First, my apologies for not being a regular blogger. I will try to make it up to you.
Let it be recorded: my very first RIPE tomato of the year was recorded on Sunday the 8th of June. Now there’s another one right next to it that seems ready to repeat the feat.
After that? Well, all I can say is that everything in the garden is COMING UP ROSES. (No, NOT roses, silly. ROSES!)
The many tomato plants are all thriving, exhibiting that vigorous greenness that is what tomatoes are all about. Including, of course, REDNESS.
Runner beans –a garden first for me– also waxing (No, NOT WAX beans. Anyway…. I had my first meal of beans for dinner last night, picked just half an hour beforehand.
Basil tips are full and green. Initial concerns about the basil crop have proved unfounded. Plus –I learned something important about Basil (and many other plants): keep planting seeds, every few weeks, to ensure that addictive continuity.
The same goes for arugula. And the same goes for a new discovery this year, a close relative of arugula –to wit: Mustard India. Oh those peppery leaves.
I have been (not so) quietly elated to see even a few Nasturtium flowers. I can’t imagine anything that would be more red-orange than those beauties.
And –on the sweet-pea front: quite a few fragrant white blossoms, but, yesterday, morning, here was the very first deep purple, almost black. What a thrill! (A humble thrill, I remind myself: it is apparently all too easy for me to think of myself as The One who is bringing all this about. Instead of being a Laborer-in-the-Vineyard….a very happy LITV, by the way.
Sugar peas –with edible pods– should be on the way soon. They look like SweetPeas, but end up quite different.
The one area of ongoing concern –even though I feel I am getting on top of it– is how my various Peppers are going. I had great success last year (eventually). Perhaps this year will be the same.
I have added a new one –the claimed lethal Red Cherry Pepper. I try to rise about that macho thing about peppers, but I really do like those hot peppers. Learning to use them in exact correct amounts is important, but takes time. I think I’ve got it, but do still surprise myself every now and again.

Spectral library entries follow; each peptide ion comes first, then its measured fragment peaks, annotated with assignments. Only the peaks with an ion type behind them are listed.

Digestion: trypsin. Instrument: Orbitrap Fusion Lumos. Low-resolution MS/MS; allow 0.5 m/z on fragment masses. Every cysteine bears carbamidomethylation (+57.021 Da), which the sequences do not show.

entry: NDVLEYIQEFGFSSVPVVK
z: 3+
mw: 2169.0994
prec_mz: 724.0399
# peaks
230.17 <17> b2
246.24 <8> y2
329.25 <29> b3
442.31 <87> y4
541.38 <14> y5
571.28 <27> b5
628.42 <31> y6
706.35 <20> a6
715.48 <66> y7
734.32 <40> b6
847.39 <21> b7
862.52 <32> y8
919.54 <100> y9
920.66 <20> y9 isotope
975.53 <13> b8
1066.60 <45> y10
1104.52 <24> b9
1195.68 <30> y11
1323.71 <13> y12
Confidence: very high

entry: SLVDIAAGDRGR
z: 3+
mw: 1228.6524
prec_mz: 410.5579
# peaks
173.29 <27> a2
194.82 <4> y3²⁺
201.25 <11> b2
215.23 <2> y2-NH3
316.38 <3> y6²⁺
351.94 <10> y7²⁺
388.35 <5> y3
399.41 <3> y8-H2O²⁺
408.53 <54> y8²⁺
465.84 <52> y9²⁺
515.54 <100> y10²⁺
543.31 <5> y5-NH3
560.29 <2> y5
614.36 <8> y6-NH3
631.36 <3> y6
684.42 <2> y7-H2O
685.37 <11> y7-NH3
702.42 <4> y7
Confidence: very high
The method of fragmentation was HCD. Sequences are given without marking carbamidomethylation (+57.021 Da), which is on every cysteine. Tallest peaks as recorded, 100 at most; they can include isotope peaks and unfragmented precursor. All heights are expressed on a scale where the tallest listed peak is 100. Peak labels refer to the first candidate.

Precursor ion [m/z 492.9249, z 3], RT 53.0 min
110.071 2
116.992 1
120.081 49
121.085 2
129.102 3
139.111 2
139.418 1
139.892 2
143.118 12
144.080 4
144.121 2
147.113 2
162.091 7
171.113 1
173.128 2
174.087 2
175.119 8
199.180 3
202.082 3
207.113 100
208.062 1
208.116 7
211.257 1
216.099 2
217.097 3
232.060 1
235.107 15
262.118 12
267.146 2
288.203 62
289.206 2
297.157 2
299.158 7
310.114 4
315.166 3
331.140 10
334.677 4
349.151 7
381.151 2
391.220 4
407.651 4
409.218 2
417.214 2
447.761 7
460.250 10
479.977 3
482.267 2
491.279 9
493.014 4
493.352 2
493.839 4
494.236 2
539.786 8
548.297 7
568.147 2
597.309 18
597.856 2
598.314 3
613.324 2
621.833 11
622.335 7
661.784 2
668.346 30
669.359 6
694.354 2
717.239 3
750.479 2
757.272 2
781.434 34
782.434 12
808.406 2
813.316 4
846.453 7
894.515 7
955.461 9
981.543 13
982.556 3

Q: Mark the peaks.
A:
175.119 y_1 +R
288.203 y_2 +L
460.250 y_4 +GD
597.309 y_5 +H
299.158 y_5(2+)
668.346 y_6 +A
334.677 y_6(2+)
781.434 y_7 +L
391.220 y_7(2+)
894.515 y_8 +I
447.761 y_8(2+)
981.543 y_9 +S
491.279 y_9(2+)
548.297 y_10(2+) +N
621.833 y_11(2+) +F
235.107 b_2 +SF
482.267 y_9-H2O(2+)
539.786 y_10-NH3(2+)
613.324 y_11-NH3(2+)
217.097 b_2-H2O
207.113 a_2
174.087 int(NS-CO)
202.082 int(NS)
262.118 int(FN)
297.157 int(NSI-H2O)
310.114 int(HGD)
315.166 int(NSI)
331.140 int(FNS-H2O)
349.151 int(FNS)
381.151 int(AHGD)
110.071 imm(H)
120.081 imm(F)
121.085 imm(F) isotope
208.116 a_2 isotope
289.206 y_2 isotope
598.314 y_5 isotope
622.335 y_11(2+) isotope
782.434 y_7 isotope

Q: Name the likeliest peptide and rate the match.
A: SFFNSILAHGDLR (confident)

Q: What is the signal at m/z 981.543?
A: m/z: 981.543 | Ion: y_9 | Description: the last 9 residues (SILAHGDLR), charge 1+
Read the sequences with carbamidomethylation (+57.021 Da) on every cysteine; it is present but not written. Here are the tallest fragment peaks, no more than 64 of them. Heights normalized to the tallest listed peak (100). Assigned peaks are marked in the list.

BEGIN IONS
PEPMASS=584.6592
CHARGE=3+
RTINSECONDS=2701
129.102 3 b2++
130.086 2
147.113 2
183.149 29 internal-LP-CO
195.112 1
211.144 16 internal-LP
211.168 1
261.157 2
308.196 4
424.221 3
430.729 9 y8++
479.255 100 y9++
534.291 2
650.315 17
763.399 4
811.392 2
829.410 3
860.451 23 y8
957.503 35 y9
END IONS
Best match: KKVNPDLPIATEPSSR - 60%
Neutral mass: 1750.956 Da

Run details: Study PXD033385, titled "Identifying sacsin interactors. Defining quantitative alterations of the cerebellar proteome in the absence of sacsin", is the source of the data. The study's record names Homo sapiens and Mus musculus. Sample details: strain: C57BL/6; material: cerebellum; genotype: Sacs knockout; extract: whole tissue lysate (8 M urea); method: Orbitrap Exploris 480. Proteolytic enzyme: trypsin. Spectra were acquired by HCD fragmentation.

I am still using some dried Thais and Serranos from last year. They are just as good as ever.
I make myself a tomato salsa every day all the year round –will never tire of that cilantro-hot pepper-lime juice accented excuse to eat a tomato. And here’s a cost cutting tip that I discovered a few years ago: instead of using all those overpriced puff-bagged nachos etc etc, I buy those packs of tortillas (30 for a dollar!) and toast a couple which I then cut up with my kitchen scissors.
Lastly, some bird notes:
Right now, as I write this at 4.07 am, just outside the window on the tree of heaven, my friend the cardinal is doing his chip-chip-chip early morning routine. Five seconds on, ten seconds silent. He will repeat that for the best part of half an hour, switching from time to time to another variant.
He seems to have his female all picked out –or she him, though in that case, who is serenading whom? They both show up at the feeder in the course of the day. She perches a ways off, while he picks out a big black sunflower seed which he de-hulls and then presents to her. Then they soon fly off together.
Yesterday, while up on the studio roof looking down on the garden, I notice one of my mourning doves in some sort of trouble –she is wildly flapping her wings, trying to free her leg from the frayed fibres of some ducttape I used to secure e little feeder to a clothesline.
In the last month or so the doves and I have become much closer, with them trusting me much more than even before.
Now, here was one of them in distress, for all the world trapped.
She struggled wildly as I approached her. Then –without really realizing it, I use the phrase they are probably most used to hearing from me –“Come on now” or just “Come on”– as I reach out to take her in my hands.
After this she is completely calm, with no flapping, even though I can feel her little heart racing as I hold her. Finally I just break the frayed threads –still quite strong– and release her. She is very happy to take off for the tree-of-heaven.
The mourning doves in particular have impressed me with their response to my calls. They will often not come on the first “come on” or two, but then inevitably do, as if I had reassured them in my repetitions.
And they all seem to have this extraordinary individual reaction to me, each one different.
One last sighting: the Peregrines are much scarcer these days, but I did spot one yesterday, doing its high-altitude slow wheel, wing feathers splayed in the generous updraft.
100 degrees! Good thermals, no doubt.